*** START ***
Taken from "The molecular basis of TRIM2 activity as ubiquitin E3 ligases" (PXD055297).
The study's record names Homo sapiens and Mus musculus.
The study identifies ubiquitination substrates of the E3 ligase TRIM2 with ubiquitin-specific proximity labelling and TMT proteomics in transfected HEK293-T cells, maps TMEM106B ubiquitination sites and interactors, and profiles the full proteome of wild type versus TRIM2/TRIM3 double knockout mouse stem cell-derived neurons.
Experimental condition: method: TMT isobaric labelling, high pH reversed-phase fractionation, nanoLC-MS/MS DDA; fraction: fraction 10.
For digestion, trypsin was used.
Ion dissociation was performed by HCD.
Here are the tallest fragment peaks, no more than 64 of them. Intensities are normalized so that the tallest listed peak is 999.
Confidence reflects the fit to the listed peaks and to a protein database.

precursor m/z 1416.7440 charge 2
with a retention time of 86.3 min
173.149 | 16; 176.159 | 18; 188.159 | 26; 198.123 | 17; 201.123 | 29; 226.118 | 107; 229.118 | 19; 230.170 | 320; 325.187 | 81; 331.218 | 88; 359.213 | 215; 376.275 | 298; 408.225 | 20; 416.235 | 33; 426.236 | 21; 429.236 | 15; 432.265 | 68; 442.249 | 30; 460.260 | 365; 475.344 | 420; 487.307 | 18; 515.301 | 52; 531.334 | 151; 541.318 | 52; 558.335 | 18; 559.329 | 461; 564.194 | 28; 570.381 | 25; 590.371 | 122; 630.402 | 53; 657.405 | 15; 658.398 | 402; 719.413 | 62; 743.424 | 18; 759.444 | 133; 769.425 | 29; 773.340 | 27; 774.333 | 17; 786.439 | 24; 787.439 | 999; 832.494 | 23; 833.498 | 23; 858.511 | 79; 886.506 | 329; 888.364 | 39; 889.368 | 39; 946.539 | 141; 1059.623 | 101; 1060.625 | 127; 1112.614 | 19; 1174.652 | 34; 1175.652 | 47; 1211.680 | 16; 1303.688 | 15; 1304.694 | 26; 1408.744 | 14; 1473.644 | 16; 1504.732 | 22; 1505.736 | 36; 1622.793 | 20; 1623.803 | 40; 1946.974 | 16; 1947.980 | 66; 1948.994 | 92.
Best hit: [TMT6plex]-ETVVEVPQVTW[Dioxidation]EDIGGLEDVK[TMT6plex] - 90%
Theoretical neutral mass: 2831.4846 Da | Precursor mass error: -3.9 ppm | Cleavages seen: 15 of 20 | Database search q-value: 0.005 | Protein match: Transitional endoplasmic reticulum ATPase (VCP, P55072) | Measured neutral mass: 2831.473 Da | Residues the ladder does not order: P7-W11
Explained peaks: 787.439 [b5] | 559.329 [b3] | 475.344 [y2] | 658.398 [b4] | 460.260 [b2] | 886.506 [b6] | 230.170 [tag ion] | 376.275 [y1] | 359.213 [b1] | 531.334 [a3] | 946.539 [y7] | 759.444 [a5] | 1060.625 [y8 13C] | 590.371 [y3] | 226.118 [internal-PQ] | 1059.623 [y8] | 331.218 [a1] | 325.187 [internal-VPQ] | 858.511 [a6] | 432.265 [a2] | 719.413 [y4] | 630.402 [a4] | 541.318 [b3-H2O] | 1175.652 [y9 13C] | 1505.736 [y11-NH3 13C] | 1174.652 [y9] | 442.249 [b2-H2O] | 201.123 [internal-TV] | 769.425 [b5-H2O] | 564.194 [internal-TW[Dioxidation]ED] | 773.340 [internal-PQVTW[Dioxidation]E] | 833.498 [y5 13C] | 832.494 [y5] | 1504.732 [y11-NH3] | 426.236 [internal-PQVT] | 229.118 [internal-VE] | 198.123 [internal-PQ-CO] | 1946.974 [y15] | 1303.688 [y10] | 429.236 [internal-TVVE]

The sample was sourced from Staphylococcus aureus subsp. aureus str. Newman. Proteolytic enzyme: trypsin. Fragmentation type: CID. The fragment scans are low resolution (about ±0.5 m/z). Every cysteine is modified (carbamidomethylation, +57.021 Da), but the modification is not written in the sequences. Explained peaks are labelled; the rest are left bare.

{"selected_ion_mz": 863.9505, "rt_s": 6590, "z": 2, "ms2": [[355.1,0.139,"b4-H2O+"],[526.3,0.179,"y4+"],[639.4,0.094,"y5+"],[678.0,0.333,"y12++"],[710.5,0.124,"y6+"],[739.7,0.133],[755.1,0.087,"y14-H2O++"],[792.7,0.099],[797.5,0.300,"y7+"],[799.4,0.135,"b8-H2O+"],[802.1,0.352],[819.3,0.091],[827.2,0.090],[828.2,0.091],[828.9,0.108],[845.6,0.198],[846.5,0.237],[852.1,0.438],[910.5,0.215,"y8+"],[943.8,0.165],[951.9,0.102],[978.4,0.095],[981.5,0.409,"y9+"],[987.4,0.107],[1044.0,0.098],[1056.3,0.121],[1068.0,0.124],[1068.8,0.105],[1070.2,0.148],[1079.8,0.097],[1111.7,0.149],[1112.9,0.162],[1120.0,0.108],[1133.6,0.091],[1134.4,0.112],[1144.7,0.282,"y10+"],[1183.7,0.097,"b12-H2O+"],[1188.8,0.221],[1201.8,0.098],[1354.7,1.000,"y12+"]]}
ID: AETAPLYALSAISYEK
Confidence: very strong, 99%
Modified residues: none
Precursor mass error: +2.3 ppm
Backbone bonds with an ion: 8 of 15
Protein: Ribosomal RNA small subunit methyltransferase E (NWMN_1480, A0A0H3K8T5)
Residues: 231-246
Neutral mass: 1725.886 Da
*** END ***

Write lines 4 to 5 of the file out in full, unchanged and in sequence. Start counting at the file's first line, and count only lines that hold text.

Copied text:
Experimental condition: method: TMT isobaric labelling, high pH reversed-phase fractionation, nanoLC-MS/MS DDA; fraction: fraction 10.
For digestion, trypsin was used.